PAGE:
Skip to content Skip to navigation

A treatment ends

July 6, 2015
by Kathleen Mears
| Reprints

In early July I will get my last Faslodex injections, which I have been receiving for five years to ward off the recurrence of breast cancer. A year ago, my doctor told me that the injections would end in July 2015, in order to "Do no harm."

When I saw my oncologist a couple of months ago, I was a little bit teary. Although the two injections I received every month were painful, I managed to put them into a positive place in my life and treatment plan. I had no choice. I got very nauseated afterwards and the post-injection site ached and the swelling was uncomfortable. But I told myself I had to hang in there because the injections were helping me— doing that helped me cope.

According to my oncologist, I was given Faslodex injections because five years ago my medical team was concerned that the breast cancer had spread to my abdomen. These injections are not usually given to women, like me, with Stage III breast cancer. The drug is usually given only to women with Stage IV breast cancer, who get the injections as long as they are effective. Many of them have to stop the treatments because they cannot tolerate the side effects. I hope researchers will learn something from my experience with Faslodex that will help other women with breast cancer.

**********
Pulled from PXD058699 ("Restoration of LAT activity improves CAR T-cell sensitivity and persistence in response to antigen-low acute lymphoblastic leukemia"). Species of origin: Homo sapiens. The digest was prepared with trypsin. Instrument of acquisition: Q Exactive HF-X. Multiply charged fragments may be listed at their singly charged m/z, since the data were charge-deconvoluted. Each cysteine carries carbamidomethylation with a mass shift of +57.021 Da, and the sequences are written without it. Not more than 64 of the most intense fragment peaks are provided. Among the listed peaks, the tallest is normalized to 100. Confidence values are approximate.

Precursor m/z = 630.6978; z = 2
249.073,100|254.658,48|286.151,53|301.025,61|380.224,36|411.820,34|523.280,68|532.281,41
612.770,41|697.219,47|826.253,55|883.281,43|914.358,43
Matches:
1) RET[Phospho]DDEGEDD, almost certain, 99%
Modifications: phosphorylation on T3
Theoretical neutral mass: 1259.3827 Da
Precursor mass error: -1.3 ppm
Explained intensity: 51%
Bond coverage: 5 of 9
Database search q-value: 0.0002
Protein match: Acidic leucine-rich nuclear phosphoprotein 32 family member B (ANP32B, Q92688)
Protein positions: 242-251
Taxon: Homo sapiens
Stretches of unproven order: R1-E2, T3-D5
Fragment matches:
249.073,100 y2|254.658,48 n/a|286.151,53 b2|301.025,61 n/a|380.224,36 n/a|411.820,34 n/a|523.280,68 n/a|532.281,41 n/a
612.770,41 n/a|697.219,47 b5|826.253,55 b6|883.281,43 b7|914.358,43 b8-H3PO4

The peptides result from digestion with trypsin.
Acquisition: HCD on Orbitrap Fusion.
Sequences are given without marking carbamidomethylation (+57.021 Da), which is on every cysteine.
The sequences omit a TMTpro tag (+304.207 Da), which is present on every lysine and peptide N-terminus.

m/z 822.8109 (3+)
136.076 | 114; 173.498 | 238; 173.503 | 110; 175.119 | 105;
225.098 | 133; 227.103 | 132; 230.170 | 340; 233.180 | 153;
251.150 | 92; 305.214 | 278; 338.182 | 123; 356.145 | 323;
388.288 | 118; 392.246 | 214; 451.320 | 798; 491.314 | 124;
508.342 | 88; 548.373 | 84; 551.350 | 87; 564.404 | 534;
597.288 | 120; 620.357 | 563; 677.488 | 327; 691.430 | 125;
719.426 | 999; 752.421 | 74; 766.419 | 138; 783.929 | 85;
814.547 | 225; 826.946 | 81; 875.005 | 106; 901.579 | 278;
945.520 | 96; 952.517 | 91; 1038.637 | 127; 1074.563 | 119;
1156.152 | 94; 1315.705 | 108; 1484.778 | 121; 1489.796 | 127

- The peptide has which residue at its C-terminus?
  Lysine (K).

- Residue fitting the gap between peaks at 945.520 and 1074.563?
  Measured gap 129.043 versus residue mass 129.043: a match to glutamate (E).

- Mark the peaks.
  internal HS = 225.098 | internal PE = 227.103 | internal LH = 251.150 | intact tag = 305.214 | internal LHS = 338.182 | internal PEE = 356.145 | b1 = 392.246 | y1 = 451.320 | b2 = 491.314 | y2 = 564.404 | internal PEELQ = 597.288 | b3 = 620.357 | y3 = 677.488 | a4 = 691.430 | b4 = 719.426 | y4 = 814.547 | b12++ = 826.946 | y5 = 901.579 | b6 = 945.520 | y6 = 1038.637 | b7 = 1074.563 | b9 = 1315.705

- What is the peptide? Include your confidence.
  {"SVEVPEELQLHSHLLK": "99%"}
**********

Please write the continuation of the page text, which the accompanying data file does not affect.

I have had breast cancer three times. Twice it has spread to my lymph nodes and I was treated with chemo and radiation both times. My breast cancer needs estrogen to grow and Faslodex removes estrogen from my body to inhibit growth.

I will be tested to see if I carry the breast cancer gene. In the last couple of weeks I have had difficulty inputting my background medical information on the online portal. After the paperwork is completed, testing is a simple blood test.

Now breast cancer patients no longer have routine CAT scans and PET scans to see if the disease has spread. Oncologists go more on symptoms, such as whether a patient has pain. Since Faslodex injections can cause aching, my oncologist says we need to see what happens as I withdraw from the drug. I will receive no other treatment now.

I will not miss the injections, the nausea or the general aching, but I need to rearrange my brain to feel positive about arriving at the end of the treatment. On the bright side, since there will be a minimal estrogen build up of estrogen in my system, my hot flashes will probably ease up.


Kathleen Mears

Kathleen Mears has been a nursing home resident in Ohio for 20 years. She is an incomplete...